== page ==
News from Christine Anderson FCJ
Greetings to you all at this time of the pandemic and I hope you, your families and communities are keeping well and safe. I am in Rome where I continue my ministry of supervision and spiritual accompaniment and also some mentoring for the UISG formation program. I also have named Duncan McLaren as my research assistant with a view to us writing together based mainly on my work with the Craighead Institute in Glasgow and Faith and Praxis. This project is on hold as Duncan cannot get to the archive in Glasgow where most of my writings are. Everything else is currently on-line just now and I am fortunate that my ministry can adapt easily to this. When I left Faith and Praxis, I made the thirty days retreat and then did some in-service for myself at the Ignatian Immersion Program in Manresa and Loyola in Spain. This gave me a great breathing space and the opportunity to renew and re-orientate myself so as to engage with ministry in a new way.
I was asked recently what I saw as the most important characteristics of Faith and Praxis for Global Leadership. Faith and Praxis was formally opened by the FCJs in 2011 although it had been developing informally since 2005 when the Congress Passion for Christ, Passion for Humanity took place. It was handed over to the Marist Brothers in January 2019 and Brother Emili Turú replaced me as Director. For me who was engaged in setting up the organization in the beginning, and still in my heart, the three most important characteristics are:
a) the commitment to work constantly to grapple with some of the current intercultural global world we are facing in the context of faith. Faith and experience are always at the heart of the work.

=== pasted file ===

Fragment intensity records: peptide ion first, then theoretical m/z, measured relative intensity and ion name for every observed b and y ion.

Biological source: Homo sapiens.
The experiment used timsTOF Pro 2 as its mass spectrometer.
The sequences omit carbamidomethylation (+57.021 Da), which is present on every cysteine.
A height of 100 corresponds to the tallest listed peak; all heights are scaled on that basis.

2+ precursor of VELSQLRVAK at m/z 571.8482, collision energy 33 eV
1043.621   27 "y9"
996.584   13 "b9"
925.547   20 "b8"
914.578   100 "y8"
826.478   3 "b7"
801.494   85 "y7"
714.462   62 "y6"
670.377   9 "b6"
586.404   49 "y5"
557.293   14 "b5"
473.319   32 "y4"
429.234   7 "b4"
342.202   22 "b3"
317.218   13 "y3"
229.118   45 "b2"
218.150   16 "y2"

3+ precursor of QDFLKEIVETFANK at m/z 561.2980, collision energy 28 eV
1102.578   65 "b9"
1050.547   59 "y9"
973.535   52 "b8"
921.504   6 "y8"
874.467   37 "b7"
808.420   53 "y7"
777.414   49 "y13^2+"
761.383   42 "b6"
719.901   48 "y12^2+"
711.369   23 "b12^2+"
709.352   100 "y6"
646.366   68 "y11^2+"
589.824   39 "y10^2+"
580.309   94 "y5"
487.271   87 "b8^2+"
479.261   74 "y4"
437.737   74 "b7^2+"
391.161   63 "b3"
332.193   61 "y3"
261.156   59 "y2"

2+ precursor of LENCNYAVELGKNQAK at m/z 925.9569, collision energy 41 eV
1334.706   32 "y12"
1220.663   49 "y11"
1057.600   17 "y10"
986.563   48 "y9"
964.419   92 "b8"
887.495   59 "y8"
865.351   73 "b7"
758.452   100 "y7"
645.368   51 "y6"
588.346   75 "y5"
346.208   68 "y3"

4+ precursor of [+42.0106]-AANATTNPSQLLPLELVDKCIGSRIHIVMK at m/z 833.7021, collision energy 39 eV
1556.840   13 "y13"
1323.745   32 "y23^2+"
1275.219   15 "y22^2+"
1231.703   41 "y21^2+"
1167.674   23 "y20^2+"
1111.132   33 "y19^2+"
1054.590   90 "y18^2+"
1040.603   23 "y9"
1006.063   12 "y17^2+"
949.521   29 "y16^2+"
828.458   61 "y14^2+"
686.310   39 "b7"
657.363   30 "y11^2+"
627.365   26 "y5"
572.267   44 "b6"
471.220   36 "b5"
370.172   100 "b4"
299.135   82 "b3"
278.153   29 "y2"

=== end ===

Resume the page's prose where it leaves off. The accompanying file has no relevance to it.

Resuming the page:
b) to work with integrity at the integration of life and faith requires a robust methodology and processes to carry this out. Sometimes both as staff and participants we can confuse methodology with ‘tools’ – it isn’t the same thing! By methodology I mean informed discernment processes based on prayer and inner freedom, the social pastoral process of experience, analysis, theological reflection and action, the Cardijn dialectic which isn’t just reduced to See-Judge-Act but comes out of a detailed study of the social teaching of the Church. The Christian workers movements from whom we arose are especially committed to areas of poverty and injustice and systemic analysis of seeing the interconnection of all things through different cultures, contexts and the cosmos.
c) Faith and Praxis has been concerned both through training programs and through consultancy to groups congregations and other organizations to work with both leaders and members to enable the organization to engage fully with their potential for apostolic ministry in the twenty first century. We learned more from the participants than we were able to share with them! Looking back now at the many people I have had the privilege to accompany over my many years in this ministry in Europe, Africa and Asia I know and have experienced that the greatest transformation has taken place in those groups for whom leadership, membership and holiness are one. They may not be the organizations with the greatest strategies and apparent outcomes but they are the ones who have dug deep into the treasures of God at work in our world and enable their members to respond to them especially the poorest and most unjustly treated as we contribute to the development of God’s Kingdom.
Holiness as wholeness, integrity and faith-filled commitment is at the center of our lives and our own efforts to live this and reflects the same efforts and graces of the participants and staff.
Christine Anderson FCJ
May 4, 2020